At the top of the driving arm 46 arm 60 is connected to the driving ram 62 which is hollow and has a slider 64 mounted therein. Slider 64 has a limit stop 66 and a spring 68 normally biases slider 64 against the limit stop 66 which contacts the top of the ram 62. The slider 64' carries at its bottom end a fixed die member generally designated 70 which has surfaces which mate with mandrel 44, the mating surfaces being designated by B designations so that die member 103 is complementary to mandrel member 10A and so on. The fixed die member 70 has surfaces corresponding with 10A, 12A, 26A, and 28A (as well as the counterparts of the latter two surfaces at the opposite side) but does not have counter parts of the mandrel surfaces 30A, 32A, 34A or 36A. These latter are undercut and not visible from above. The die faces 10B and 128 have cut outs, as at 71, to clear the hold-down fingers 58.

Also mounted on ram 62 is a cross member 72 terminating in four arms 74. Four movable die members 78 are mounted on arms 75 and are pivoted by means of pivots as at 76 on four comers of the die member 70. Each of the die members 78 has two faces which conform to two of the tucked under faces of mandrel 44. Thus one of the die members has faces 30B and 32B which correspond with mandrel faces 30A and 32A and so on for the four pairs of corner segments. The movable die members 78 are actuated by a lost motion mechanism perhaps best seen in FIG. 10. The die members 78, mounted on arms 75 are pivoted to a rod 80 which passes freely through arm 74 and is held in place by means of a collar 82. A compression spring 84 is provided on the rod 80 so that normally the die members 78 are held in their outer-most position against the collars 82.

End guides 85 and 86 and an edge guide 88 may be provided to hold the map blank in the proper position.

Having described the machine itself, the actual folding operation will now be described. Although the machine will operate with a completely flat sheet of paper, it is preferable that the paper first be folded by hand or machine to have a single center crease such as is shown in FIG. 13A. The sheet is now placed on the mandrel 44 and, if prefolded, the center crease would be on the peak 14A of mandrel 44 while the ends would be against guides 85 and 86 and one edge against guide 88. In this position, the two edges of the sheet lie reasonably fiat on the mandrel surfaces A and 12A. Now downward pressure is applied to the member 50 and this immediately causes the hold-down fingers 58 to rotate and firmly hold the sheet in place. Now as 50 continues to descend,.the main die member 70 will contact the mating surfaces and form the sheet into the configuration shown in FIG. 13B. As the main die 70 bottoms out, the ram continues to descend and the lost motion action of the rods 80 causes the springs 84 to compress, causing the side dies 78 to swing in and under, thus forming the corner panels 30,32 and so on. The sheet is now in the configuration shown in 13C. As pressure is released on the member 50, the spring 48 will cause the ram to ascend so that the parts will be actuated in reverse order. Thus, first the corner dies 78 will swing upwardly due to the action of the collars 82 onthe member 74 and as the ram continues to ascend, finally the hold-down fingers 58 will retract, completely freeing the sheet. The sheet is now free and can be lifted off of the mandrel 44 and if the sides 10 and 12 are pushed together, either by hand or by machine, the finished map will take the configuration shown in FIG. 13D.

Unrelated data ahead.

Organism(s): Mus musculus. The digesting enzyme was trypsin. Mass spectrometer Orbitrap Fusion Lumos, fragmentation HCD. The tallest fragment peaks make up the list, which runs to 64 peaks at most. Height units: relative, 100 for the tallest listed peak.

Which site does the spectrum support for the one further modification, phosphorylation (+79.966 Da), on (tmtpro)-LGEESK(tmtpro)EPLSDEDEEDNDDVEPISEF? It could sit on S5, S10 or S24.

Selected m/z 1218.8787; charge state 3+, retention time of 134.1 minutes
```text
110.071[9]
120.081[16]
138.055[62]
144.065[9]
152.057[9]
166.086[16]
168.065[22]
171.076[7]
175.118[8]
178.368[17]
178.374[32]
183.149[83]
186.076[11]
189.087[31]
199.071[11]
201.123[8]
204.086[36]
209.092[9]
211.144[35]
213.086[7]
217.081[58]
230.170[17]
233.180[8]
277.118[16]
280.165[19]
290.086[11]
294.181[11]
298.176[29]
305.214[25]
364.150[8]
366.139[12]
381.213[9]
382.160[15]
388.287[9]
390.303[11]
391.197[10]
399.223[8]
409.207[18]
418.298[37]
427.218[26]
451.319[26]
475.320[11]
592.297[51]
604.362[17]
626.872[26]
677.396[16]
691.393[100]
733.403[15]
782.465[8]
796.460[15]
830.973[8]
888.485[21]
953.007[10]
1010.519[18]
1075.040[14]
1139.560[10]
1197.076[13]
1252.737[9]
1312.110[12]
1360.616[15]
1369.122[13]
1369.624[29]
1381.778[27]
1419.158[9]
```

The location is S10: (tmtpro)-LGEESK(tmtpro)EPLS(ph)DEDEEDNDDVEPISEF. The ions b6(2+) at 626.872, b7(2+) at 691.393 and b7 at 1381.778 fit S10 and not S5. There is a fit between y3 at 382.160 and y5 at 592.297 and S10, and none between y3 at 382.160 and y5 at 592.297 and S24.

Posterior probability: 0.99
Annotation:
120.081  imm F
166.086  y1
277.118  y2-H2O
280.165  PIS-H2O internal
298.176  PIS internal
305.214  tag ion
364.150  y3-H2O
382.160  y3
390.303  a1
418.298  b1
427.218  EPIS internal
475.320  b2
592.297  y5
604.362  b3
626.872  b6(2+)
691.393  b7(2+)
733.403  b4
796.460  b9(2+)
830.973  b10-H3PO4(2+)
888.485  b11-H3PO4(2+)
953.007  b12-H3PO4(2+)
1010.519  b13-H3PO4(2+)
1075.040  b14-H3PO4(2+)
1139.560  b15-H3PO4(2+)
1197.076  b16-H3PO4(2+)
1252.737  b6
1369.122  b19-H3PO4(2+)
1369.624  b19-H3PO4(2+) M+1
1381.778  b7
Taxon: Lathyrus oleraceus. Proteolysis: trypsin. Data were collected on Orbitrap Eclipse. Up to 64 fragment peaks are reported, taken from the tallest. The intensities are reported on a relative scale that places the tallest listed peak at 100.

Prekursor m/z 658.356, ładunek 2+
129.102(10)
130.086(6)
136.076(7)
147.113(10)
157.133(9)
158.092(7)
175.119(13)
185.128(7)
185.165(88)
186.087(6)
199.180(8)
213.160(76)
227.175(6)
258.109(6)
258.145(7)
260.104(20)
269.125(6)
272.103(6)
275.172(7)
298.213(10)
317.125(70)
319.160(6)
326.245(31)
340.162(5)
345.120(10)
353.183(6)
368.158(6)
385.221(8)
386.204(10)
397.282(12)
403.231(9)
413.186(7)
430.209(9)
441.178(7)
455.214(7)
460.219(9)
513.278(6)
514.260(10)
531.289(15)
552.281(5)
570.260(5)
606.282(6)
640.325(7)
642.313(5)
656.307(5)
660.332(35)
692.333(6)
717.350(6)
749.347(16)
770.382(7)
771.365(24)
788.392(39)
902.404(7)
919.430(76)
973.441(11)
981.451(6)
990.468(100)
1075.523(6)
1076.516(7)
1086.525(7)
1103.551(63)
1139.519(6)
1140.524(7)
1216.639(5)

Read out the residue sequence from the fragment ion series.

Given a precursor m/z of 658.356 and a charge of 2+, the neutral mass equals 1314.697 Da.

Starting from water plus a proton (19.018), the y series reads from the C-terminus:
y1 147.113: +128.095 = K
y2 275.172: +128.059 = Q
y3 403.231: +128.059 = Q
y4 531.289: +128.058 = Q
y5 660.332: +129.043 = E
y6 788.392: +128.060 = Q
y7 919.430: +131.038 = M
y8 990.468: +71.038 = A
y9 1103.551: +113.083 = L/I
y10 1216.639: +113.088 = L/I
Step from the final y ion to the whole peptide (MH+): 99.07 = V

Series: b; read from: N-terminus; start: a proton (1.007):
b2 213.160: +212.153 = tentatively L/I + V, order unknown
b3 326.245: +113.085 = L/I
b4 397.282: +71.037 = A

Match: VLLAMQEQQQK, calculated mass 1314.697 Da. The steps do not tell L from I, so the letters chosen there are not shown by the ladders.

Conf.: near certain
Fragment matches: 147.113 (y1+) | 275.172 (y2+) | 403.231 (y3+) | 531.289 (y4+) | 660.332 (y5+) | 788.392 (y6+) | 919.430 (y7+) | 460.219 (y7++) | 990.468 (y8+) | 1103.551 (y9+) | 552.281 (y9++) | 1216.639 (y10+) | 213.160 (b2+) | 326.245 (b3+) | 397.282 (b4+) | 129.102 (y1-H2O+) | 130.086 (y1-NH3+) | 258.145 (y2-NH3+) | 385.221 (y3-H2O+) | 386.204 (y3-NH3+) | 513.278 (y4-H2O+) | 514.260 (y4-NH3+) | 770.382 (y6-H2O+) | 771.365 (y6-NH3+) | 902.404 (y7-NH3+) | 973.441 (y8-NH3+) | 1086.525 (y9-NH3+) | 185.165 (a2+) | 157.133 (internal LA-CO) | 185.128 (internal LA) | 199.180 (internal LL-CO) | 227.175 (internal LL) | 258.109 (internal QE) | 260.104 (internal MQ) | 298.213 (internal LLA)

Other variations can be made in the exact structure shown without departing from the spirit of this invention. For instance, the hold-down fingers 58' may be eliminated with only a slight loss of effectiveness of the machine. Automatic pre-folding means as well as automatic means for actuating the ram. and withdrawing the maps may be provided for maximum productivity.

I claim:

1. A machine for folding maps or the like wherein certain sections of the map are folded'under other sections, comprising in combination:

.a. a mandrel having a plurality of faces, said faces corresponding in location and number to the faces of a finished rn a some f said faces being visible from above sai mandre and other of said faces underlying said visible faces and forming undercut sections,

' b. a multiple die member having a main die with a plurality of fixed faces thereon, said fixed faces corresponding with said visible faces and a plurality of auxiliary die members, said auxiliary die members corresponding with said undercut sections, and v means for bringing said main die into contact with said mandrel whereby all of the mating visible face members engage each other and auxiliary means whereby said auxiliary die members press downwardly and inwardly into said mandrel after said yisible die members have come into contact with eachfother.

2. 'I'he-"structure of claim 1 wherein said secondary die members are actuated by a lost motion linkage between said auxiliary members and said main die member.

3. The structure of claim 1 wherein a pair of holddown members are provided, said hold-down members first engaging the outer surfaces of the map and holding them in place prior to the descent of the main die member.

4. The structure of claim 1 wherein the map is of the pop-out type having fourteen faces and said mandrel has corresponding faces and said main and auxiliary die members have faces corresponding with the mandrel faces.

Patent Citations
Cited PatentFiling datePublication dateApplicantTitle
US1517862 *Oct 24, 1921Dec 2, 1924Labron B RossMethod and apparatus for forming paper articles
US2350874 *Aug 14, 1941Jun 6, 1944Buxbaum Erich KarlApparatus for manufacturing open containers made of pliable sheet material
US2822966 *Oct 7, 1955Feb 11, 1958Lowell BurksDoily shaping device
US2986777 *Aug 31, 1956Jun 6, 1961C H Masland And SonsCarpet molding
Referenced by
Citing PatentFiling datePublication dateApplicantTitle
US4636192 *Sep 3, 1985Jan 13, 1987Falk-Verlag fur Landkarten und Stadtplane Gerhard Falk GmbHApparatus for folding a foldable sheet
US5259827 *Jan 15, 1992Nov 9, 1993Tadeusz StaniszewskiApparatus for folding a paper sheet
US7396320 *Oct 16, 2003Jul 8, 2008Steven TchiraPre-folded and pre-glued flower wrap sheets and methods for making
US20050082353 *Oct 16, 2003Apr 21, 2005Steven TchiraPre-folded and pre-glued flower wrap sheets and methods for making
DE3434630A1 *Sep 21, 1984Apr 17, 1986Falk Verlag GmbhVerfahren und vorrichtung zum falzen eines zusammenfaltbaren blattes
EP0378264A1 *Jan 5, 1990Jul 18, 1990Boekbinderij W. Oosterbosch B.V.Device for producing a fold-up sheet
EP0412081A1 *Sep 7, 1988Feb 13, 1991Dam Inc VanSheet folding method and apparatus.
Classifications
U.S. Classification493/456
International ClassificationB31F1/00, B65H45/12
Cooperative ClassificationB31F1/0006, B31F1/0009, B65H45/12
European ClassificationB65H45/12, B31F1/00A2, B31F1/00A2B